Using critical thinking to overcome bias
Critical thinking is a skill that we should all seek to aspire to improve. You want to remove all biases, beliefs, and emotions from the equation from your decision-making process. Now why you may be thinking, oh, now that I understand these, I’ll make sure not to make decisions without thinking more deeply about them anymore, and that’s a great start. But remember, these biases are usually unconscious. That’s why cognitive biases are also called blind spots. So it takes some training of your mind to do it. This is a good area to get curious about, get some training. If you don’t, many times, you won’t even realize you have a cognitive bias until it’s too late. While we all have preferences, critical thinking among a team prevents cognitive bias from becoming the deciding factor in a decision.
How do you overcome the challenges of cognitive biases?
As with most challenges, the first step is awareness. Be mindful that you have them. They’re natural, we all have them. Get curious about them so you can learn about them. Learn the different types of common cognitive biases. Be especially mindful when you’re making important decisions. Think about the factors that you’re utilizing to make the decision. Explore whether any of the criteria you’re considering can lead you to clues about any of the common cognitive biases in making your decision. Be open to challenging your biases, have processes for challenging your biases all the time. As I said before, encourage healthy debate on your team. Look at other options, challenge each decision.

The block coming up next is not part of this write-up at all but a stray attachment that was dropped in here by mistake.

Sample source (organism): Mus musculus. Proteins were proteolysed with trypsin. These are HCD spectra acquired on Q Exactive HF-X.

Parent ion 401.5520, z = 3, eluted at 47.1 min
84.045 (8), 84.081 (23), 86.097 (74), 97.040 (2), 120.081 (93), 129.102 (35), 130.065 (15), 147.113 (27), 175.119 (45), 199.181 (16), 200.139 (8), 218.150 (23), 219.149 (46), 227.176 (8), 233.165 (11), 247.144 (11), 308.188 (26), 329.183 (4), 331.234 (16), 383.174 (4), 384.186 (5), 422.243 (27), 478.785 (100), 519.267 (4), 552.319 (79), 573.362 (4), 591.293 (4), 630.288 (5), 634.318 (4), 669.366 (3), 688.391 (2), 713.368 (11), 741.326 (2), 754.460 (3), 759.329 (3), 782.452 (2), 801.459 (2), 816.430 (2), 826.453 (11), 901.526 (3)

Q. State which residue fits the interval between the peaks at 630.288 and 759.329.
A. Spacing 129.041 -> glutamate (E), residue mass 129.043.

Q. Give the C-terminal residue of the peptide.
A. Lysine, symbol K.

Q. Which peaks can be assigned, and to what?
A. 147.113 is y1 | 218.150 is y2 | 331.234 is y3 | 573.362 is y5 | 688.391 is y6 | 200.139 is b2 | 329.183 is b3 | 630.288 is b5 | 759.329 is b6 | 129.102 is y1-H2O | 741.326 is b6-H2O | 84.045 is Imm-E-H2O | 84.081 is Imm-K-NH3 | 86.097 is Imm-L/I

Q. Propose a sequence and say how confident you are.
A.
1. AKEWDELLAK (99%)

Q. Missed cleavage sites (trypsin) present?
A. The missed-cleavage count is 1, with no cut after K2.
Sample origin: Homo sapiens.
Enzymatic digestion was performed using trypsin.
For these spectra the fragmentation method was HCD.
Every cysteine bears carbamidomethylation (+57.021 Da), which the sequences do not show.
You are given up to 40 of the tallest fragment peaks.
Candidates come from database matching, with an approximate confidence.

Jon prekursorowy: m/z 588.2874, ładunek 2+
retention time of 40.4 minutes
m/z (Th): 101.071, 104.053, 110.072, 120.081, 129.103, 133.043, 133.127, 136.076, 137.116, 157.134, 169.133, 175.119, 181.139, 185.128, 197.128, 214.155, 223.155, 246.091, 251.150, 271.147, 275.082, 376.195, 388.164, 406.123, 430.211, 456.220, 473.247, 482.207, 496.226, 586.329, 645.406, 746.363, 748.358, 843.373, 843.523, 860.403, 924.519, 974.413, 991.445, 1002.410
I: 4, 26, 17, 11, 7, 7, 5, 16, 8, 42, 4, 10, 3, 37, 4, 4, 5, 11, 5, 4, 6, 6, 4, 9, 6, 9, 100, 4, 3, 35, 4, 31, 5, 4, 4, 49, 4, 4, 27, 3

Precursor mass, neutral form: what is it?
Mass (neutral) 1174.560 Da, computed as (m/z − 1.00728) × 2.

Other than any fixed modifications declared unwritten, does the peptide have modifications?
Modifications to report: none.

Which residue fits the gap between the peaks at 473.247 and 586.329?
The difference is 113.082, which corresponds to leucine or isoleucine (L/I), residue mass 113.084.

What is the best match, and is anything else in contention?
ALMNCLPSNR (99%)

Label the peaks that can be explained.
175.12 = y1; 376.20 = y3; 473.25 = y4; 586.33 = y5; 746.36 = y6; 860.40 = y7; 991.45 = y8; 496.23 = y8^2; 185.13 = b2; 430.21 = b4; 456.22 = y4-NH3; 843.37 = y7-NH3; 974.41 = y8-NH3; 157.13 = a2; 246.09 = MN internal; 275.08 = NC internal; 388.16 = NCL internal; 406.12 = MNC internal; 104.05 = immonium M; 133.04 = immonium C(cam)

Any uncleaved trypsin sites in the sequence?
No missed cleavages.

At our hedge fund, people present the bull and the bear case for any stock idea. We wanted to know the case for buying a stock, what was good about it and the case for selling it, what was undesirable about it. Have somebody take both sides of an issue and get to the truth. We also have a framework for a mindset in our culture that we call, “strong opinions weakly held.” It was a framework developed by Stanford University. Professor Paul Saffo. This framework allows you to make decisions with incomplete information.
Make the argument
First, develop a strong opinion or hypothesis about a decision that you need to make. Then actively gather the information that either supports or refutes the idea. The key, if you come upon information that refutes your hypothesis, you may need to change your hypothesis, don’t cling to your ideas in the face of conflicting information. Don’t let ego get in the way. In my firm, I frequently take the other side of the position. I strongly believe in much of the surprise of my colleagues. They scream out, how can you actually believe that? And I would say, I don’t, but we don’t have anybody else taking that side of the debate, so I will. I want to get at the truth, so we need somebody to take the other side of the debate.
The bottom line
While we all have preferences, critical thinking among a team prevents cognitive bias from becoming the deciding factor in a decision. You can also have fun with this by role-playing. If you have a particularly stubborn team member, have that member role-play and take the other side of the debate to present the conflicting view. Those that can do it effectively often can identify their cognitive biases. We once had an attorney that we work with that was very smart, but every once in a while, it was clear that he was wrong about a particular issue. Everybody on the team saw it and was perplexed that he couldn’t see it. I was sure he knew he was wrong, but he couldn’t admit it. I once asked a colleague of his about this. I said, how could this be? He’s so smart. And he doesn’t seem even to have a big ego, his colleagues said to me, Rich, he’s a former criminal defense attorney. He’s trained never to give into an argument, even if he’s wrong. I got it.